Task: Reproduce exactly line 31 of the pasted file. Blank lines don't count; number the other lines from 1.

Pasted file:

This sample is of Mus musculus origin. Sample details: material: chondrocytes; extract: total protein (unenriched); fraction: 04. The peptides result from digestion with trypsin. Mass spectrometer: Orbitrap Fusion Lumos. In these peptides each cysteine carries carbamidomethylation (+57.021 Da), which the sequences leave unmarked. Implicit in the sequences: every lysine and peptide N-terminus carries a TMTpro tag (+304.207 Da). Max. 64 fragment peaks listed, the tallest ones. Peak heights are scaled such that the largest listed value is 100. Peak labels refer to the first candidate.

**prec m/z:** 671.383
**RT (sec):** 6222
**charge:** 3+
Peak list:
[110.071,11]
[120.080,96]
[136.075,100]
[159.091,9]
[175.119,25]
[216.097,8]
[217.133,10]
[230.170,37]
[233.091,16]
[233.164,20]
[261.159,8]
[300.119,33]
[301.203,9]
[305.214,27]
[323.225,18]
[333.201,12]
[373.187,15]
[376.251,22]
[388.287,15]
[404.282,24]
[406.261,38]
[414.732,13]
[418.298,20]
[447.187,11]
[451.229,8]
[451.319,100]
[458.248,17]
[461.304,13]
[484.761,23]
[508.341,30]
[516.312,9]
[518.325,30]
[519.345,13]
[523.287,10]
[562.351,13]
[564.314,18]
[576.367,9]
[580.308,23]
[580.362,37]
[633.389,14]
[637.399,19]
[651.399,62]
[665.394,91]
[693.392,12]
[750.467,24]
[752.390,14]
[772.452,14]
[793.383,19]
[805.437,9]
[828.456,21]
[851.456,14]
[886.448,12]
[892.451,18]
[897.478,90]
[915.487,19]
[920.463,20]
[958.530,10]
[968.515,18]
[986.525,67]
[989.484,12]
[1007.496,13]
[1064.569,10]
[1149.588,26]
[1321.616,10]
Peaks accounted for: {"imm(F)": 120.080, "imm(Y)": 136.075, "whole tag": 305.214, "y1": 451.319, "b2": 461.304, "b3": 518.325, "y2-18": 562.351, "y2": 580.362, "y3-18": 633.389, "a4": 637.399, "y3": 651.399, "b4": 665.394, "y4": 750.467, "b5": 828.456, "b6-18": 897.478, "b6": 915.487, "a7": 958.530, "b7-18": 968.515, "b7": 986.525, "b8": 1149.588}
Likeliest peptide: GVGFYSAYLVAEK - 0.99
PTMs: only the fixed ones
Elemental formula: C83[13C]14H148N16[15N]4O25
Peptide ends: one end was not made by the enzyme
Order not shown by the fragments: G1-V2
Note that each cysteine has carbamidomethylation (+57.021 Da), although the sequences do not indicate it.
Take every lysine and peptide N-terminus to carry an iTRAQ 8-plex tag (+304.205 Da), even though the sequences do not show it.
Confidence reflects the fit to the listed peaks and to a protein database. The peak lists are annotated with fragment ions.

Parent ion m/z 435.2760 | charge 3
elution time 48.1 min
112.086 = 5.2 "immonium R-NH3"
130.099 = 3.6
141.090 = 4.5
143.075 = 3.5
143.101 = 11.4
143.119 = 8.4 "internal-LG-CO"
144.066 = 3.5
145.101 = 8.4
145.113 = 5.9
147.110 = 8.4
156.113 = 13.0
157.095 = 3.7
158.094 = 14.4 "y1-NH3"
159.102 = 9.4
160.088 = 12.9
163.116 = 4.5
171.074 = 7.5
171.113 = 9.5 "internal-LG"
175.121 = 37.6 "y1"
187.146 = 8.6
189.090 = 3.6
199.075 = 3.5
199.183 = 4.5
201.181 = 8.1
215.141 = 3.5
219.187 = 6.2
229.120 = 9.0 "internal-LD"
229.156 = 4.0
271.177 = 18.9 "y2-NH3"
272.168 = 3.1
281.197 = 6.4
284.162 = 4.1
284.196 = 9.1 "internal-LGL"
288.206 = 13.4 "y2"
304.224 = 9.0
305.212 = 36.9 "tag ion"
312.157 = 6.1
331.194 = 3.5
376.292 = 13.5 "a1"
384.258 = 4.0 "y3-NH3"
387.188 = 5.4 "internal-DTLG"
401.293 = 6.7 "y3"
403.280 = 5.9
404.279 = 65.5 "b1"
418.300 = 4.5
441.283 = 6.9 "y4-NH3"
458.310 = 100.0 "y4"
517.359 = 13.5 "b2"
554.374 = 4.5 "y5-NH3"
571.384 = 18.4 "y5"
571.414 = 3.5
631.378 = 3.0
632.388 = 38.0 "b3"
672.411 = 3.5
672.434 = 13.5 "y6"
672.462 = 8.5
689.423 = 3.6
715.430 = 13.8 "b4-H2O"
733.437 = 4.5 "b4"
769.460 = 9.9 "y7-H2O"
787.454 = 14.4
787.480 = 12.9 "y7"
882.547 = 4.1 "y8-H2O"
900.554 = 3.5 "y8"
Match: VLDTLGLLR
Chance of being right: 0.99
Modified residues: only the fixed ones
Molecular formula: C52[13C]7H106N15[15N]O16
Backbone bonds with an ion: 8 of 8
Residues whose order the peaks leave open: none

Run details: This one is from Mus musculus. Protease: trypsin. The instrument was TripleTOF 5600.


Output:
[451.319,100]